Recently presented at the National Cancer Research Institute’s Cancer Conference (Liverpool, UK, 5–8 November 2017), a study led by Anthony Chalmers (University of Glasgow, UK) has successfully delivered olaparib to glioblastoma tumors, bringing research closer to finding a treatment.
The study investigated 48 patients with glioblastoma that had returned after initial treatment. Olaparib, a PARP-inhibitor that has been used to treat certain types of ovarian cancer was then given in combination with temozolomide, a chemotherapy drug.
The researchers observed that olaparib was able to penetrate both core and margins of recurrent glioblastoma despite failing to penetrate the intact blood brain barrier. They also discovered that the combination with low dose temozolomide was safe and tolerated, yielding encouraging 6 month progression-free survival rates. These results suggest a potential treatment strategy for glioblastoma tumors.
“Brain tumors are stubbornly difficult to treat and one of the main reasons for this is the blood-brain barrier, a natural filter that blocks the passage of drugs. But these results suggest that olaparib is able to leak through because this barrier is disrupted in glioblastoma. By showing that this drug reaches brain tumors, we are in a much stronger position to use it to make current treatments more effective,” explained Chalmers.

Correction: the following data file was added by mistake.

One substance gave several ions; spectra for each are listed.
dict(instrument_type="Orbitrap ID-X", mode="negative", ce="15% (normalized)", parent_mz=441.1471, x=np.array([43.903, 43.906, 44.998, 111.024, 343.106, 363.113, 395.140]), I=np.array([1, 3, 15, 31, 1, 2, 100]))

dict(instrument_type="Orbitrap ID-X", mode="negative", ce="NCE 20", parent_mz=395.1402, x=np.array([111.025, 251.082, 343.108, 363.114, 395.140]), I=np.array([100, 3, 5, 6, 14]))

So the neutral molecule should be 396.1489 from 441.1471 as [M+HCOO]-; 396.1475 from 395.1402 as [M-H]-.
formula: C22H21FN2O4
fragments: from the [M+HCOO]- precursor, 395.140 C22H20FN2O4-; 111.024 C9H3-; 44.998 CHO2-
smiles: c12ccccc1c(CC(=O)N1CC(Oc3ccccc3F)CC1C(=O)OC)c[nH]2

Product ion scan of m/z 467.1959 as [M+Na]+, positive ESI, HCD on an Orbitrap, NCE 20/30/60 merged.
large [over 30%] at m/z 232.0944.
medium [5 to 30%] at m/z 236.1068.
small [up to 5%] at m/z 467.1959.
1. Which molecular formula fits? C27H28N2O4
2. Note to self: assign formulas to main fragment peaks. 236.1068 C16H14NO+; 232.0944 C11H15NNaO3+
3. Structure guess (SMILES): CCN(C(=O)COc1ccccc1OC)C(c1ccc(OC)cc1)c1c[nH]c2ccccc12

“While overall survival for cancer is improving, survival for brain tumors is still very low and the blood-brain barrier is a significant pharmacological obstacle. Experimental trials like this, which test new ways to reach these hard to treat tumors, are crucially important if we are to see more patients survive their cancer,” commented Nigel Blackburn (Cancer Research UK).
This study has already led onto two further clinical trials, PARADIGM and PARADIGM-2, which test olaparib in combination with radiotherapy and temozolomide in patients with newly diagnosed glioblastoma.
“We’re just beginning to realize the full potential of PARP inhibitors to tackle many different types of cancer, so it’s exciting to see that olaparib could potentially be used to treat glioblastoma in combination with chemotherapy and radiotherapy. These results are a huge step forwards in developing better treatments for patients with brain tumors, which claim too many lives every year,” concluded Susan Short (National Cancer Research Institute, UK).